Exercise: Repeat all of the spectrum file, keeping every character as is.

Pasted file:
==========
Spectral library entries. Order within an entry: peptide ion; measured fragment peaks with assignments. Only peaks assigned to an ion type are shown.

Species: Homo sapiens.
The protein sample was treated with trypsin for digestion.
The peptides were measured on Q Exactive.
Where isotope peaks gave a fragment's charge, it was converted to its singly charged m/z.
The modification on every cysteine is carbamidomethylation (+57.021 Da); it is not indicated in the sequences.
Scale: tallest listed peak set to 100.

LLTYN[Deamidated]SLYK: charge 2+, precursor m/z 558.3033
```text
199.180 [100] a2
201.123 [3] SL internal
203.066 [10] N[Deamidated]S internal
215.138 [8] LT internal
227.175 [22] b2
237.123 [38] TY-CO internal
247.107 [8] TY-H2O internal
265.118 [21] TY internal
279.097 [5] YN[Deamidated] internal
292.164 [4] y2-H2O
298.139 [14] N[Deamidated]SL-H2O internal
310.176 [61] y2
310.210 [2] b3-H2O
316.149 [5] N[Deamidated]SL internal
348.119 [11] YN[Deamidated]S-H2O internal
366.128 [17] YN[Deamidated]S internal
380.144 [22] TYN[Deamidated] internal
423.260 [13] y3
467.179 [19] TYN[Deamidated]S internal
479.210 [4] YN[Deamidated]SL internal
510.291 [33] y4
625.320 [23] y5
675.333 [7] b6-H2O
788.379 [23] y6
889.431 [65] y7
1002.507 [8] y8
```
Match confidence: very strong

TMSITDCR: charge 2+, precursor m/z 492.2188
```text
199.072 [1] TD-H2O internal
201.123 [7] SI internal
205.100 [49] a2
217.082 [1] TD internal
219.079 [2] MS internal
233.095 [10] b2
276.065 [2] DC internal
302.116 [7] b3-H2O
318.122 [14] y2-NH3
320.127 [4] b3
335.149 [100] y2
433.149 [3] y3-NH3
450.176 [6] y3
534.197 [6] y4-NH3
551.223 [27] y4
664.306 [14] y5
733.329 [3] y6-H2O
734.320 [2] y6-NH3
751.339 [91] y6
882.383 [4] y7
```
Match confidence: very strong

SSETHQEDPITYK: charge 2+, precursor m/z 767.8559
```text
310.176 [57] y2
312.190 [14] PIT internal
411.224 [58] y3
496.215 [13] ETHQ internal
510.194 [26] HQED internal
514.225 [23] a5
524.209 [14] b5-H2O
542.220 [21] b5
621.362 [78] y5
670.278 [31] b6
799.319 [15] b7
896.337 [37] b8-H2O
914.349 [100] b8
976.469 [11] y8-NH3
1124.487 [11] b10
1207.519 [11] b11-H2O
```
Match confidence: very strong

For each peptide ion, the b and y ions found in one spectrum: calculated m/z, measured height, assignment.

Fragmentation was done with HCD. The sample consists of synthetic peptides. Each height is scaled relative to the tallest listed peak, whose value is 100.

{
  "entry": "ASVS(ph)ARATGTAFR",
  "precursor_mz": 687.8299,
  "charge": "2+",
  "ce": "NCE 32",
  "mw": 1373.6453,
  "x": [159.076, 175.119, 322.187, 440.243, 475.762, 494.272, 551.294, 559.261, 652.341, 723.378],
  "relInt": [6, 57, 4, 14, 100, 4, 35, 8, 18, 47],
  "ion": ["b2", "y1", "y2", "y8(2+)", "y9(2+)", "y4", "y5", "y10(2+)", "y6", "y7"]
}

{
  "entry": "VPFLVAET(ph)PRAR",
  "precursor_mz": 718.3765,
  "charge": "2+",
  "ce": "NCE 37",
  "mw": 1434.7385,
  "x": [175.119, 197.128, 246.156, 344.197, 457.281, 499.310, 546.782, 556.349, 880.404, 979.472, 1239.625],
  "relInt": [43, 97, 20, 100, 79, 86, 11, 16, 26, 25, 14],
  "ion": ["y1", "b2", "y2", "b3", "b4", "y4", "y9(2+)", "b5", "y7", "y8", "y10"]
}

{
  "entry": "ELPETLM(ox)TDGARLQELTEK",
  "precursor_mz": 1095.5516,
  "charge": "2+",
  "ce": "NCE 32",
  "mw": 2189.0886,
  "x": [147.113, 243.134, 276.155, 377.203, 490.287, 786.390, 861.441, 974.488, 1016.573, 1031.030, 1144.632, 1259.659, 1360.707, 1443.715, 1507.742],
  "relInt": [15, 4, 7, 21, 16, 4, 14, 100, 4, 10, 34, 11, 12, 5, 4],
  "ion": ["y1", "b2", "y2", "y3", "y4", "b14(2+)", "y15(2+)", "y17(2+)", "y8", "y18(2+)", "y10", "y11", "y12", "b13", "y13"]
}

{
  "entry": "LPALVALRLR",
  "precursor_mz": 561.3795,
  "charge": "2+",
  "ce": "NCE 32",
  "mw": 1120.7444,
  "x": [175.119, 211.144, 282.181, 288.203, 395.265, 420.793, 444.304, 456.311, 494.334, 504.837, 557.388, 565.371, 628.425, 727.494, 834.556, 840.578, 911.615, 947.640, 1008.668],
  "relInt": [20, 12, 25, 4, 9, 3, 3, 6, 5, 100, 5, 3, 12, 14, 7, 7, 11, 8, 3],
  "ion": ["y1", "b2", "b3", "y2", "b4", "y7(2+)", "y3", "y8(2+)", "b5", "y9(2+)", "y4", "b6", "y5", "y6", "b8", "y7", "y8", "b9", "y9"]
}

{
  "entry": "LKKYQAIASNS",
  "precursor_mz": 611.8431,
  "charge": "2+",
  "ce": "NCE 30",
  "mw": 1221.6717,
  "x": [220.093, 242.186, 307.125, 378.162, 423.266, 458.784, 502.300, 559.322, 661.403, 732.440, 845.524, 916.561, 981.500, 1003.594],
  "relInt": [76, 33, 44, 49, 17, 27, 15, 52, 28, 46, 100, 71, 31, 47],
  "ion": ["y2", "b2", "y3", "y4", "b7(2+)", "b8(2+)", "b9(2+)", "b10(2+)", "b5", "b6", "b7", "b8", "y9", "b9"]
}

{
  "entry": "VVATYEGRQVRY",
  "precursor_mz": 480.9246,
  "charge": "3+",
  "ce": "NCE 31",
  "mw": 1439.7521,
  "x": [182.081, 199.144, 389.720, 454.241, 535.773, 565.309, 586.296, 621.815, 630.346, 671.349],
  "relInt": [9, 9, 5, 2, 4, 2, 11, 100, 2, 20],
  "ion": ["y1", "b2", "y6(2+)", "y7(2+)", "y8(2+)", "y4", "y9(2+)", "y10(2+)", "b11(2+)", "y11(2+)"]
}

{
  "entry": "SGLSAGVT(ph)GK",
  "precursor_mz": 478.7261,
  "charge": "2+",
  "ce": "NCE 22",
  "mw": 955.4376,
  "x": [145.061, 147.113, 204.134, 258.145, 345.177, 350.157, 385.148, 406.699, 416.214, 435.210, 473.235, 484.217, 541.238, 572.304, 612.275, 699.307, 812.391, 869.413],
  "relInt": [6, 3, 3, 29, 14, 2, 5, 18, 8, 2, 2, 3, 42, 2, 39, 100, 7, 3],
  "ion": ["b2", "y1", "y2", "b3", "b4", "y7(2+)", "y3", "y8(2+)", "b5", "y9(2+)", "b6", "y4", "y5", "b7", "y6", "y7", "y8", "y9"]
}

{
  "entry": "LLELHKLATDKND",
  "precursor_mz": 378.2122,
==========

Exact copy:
Spectral library entries. Order within an entry: peptide ion; measured fragment peaks with assignments. Only peaks assigned to an ion type are shown.

Species: Homo sapiens.
The protein sample was treated with trypsin for digestion.
The peptides were measured on Q Exactive.
Where isotope peaks gave a fragment's charge, it was converted to its singly charged m/z.
The modification on every cysteine is carbamidomethylation (+57.021 Da); it is not indicated in the sequences.
Scale: tallest listed peak set to 100.

LLTYN[Deamidated]SLYK: charge 2+, precursor m/z 558.3033
```text
199.180 [100] a2
201.123 [3] SL internal
203.066 [10] N[Deamidated]S internal
215.138 [8] LT internal
227.175 [22] b2
237.123 [38] TY-CO internal
247.107 [8] TY-H2O internal
265.118 [21] TY internal
279.097 [5] YN[Deamidated] internal
292.164 [4] y2-H2O
298.139 [14] N[Deamidated]SL-H2O internal
310.176 [61] y2
310.210 [2] b3-H2O
316.149 [5] N[Deamidated]SL internal
348.119 [11] YN[Deamidated]S-H2O internal
366.128 [17] YN[Deamidated]S internal
380.144 [22] TYN[Deamidated] internal
423.260 [13] y3
467.179 [19] TYN[Deamidated]S internal
479.210 [4] YN[Deamidated]SL internal
510.291 [33] y4
625.320 [23] y5
675.333 [7] b6-H2O
788.379 [23] y6
889.431 [65] y7
1002.507 [8] y8
```
Match confidence: very strong

TMSITDCR: charge 2+, precursor m/z 492.2188
```text
199.072 [1] TD-H2O internal
201.123 [7] SI internal
205.100 [49] a2
217.082 [1] TD internal
219.079 [2] MS internal
233.095 [10] b2
276.065 [2] DC internal
302.116 [7] b3-H2O
318.122 [14] y2-NH3
320.127 [4] b3
335.149 [100] y2
433.149 [3] y3-NH3
450.176 [6] y3
534.197 [6] y4-NH3
551.223 [27] y4
664.306 [14] y5
733.329 [3] y6-H2O
734.320 [2] y6-NH3
751.339 [91] y6
882.383 [4] y7
```
Match confidence: very strong

SSETHQEDPITYK: charge 2+, precursor m/z 767.8559
```text
310.176 [57] y2
312.190 [14] PIT internal
411.224 [58] y3
496.215 [13] ETHQ internal
510.194 [26] HQED internal
514.225 [23] a5
524.209 [14] b5-H2O
542.220 [21] b5
621.362 [78] y5
670.278 [31] b6
799.319 [15] b7
896.337 [37] b8-H2O
914.349 [100] b8
976.469 [11] y8-NH3
1124.487 [11] b10
1207.519 [11] b11-H2O
```
Match confidence: very strong

For each peptide ion, the b and y ions found in one spectrum: calculated m/z, measured height, assignment.

Fragmentation was done with HCD. The sample consists of synthetic peptides. Each height is scaled relative to the tallest listed peak, whose value is 100.

{
  "entry": "ASVS(ph)ARATGTAFR",
  "precursor_mz": 687.8299,
  "charge": "2+",
  "ce": "NCE 32",
  "mw": 1373.6453,
  "x": [159.076, 175.119, 322.187, 440.243, 475.762, 494.272, 551.294, 559.261, 652.341, 723.378],
  "relInt": [6, 57, 4, 14, 100, 4, 35, 8, 18, 47],
  "ion": ["b2", "y1", "y2", "y8(2+)", "y9(2+)", "y4", "y5", "y10(2+)", "y6", "y7"]
}

{
  "entry": "VPFLVAET(ph)PRAR",
  "precursor_mz": 718.3765,
  "charge": "2+",
  "ce": "NCE 37",
  "mw": 1434.7385,
  "x": [175.119, 197.128, 246.156, 344.197, 457.281, 499.310, 546.782, 556.349, 880.404, 979.472, 1239.625],
  "relInt": [43, 97, 20, 100, 79, 86, 11, 16, 26, 25, 14],
  "ion": ["y1", "b2", "y2", "b3", "b4", "y4", "y9(2+)", "b5", "y7", "y8", "y10"]
}

{
  "entry": "ELPETLM(ox)TDGARLQELTEK",
  "precursor_mz": 1095.5516,
  "charge": "2+",
  "ce": "NCE 32",
  "mw": 2189.0886,
  "x": [147.113, 243.134, 276.155, 377.203, 490.287, 786.390, 861.441, 974.488, 1016.573, 1031.030, 1144.632, 1259.659, 1360.707, 1443.715, 1507.742],
  "relInt": [15, 4, 7, 21, 16, 4, 14, 100, 4, 10, 34, 11, 12, 5, 4],
  "ion": ["y1", "b2", "y2", "y3", "y4", "b14(2+)", "y15(2+)", "y17(2+)", "y8", "y18(2+)", "y10", "y11", "y12", "b13", "y13"]
}

{
  "entry": "LPALVALRLR",
  "precursor_mz": 561.3795,
  "charge": "2+",
  "ce": "NCE 32",
  "mw": 1120.7444,
  "x": [175.119, 211.144, 282.181, 288.203, 395.265, 420.793, 444.304, 456.311, 494.334, 504.837, 557.388, 565.371, 628.425, 727.494, 834.556, 840.578, 911.615, 947.640, 1008.668],
  "relInt": [20, 12, 25, 4, 9, 3, 3, 6, 5, 100, 5, 3, 12, 14, 7, 7, 11, 8, 3],
  "ion": ["y1", "b2", "b3", "y2", "b4", "y7(2+)", "y3", "y8(2+)", "b5", "y9(2+)", "y4", "b6", "y5", "y6", "b8", "y7", "y8", "b9", "y9"]
}

{
  "entry": "LKKYQAIASNS",
  "precursor_mz": 611.8431,
  "charge": "2+",
  "ce": "NCE 30",
  "mw": 1221.6717,
  "x": [220.093, 242.186, 307.125, 378.162, 423.266, 458.784, 502.300, 559.322, 661.403, 732.440, 845.524, 916.561, 981.500, 1003.594],
  "relInt": [76, 33, 44, 49, 17, 27, 15, 52, 28, 46, 100, 71, 31, 47],
  "ion": ["y2", "b2", "y3", "y4", "b7(2+)", "b8(2+)", "b9(2+)", "b10(2+)", "b5", "b6", "b7", "b8", "y9", "b9"]
}

{
  "entry": "VVATYEGRQVRY",
  "precursor_mz": 480.9246,
  "charge": "3+",
  "ce": "NCE 31",
  "mw": 1439.7521,
  "x": [182.081, 199.144, 389.720, 454.241, 535.773, 565.309, 586.296, 621.815, 630.346, 671.349],
  "relInt": [9, 9, 5, 2, 4, 2, 11, 100, 2, 20],
  "ion": ["y1", "b2", "y6(2+)", "y7(2+)", "y8(2+)", "y4", "y9(2+)", "y10(2+)", "b11(2+)", "y11(2+)"]
}

{
  "entry": "SGLSAGVT(ph)GK",
  "precursor_mz": 478.7261,
  "charge": "2+",
  "ce": "NCE 22",
  "mw": 955.4376,
  "x": [145.061, 147.113, 204.134, 258.145, 345.177, 350.157, 385.148, 406.699, 416.214, 435.210, 473.235, 484.217, 541.238, 572.304, 612.275, 699.307, 812.391, 869.413],
  "relInt": [6, 3, 3, 29, 14, 2, 5, 18, 8, 2, 2, 3, 42, 2, 39, 100, 7, 3],
  "ion": ["b2", "y1", "y2", "b3", "b4", "y7(2+)", "y3", "y8(2+)", "b5", "y9(2+)", "b6", "y4", "y5", "b7", "y6", "y7", "y8", "y9"]
}

{
  "entry": "LLELHKLATDKND",
  "precursor_mz": 378.2122,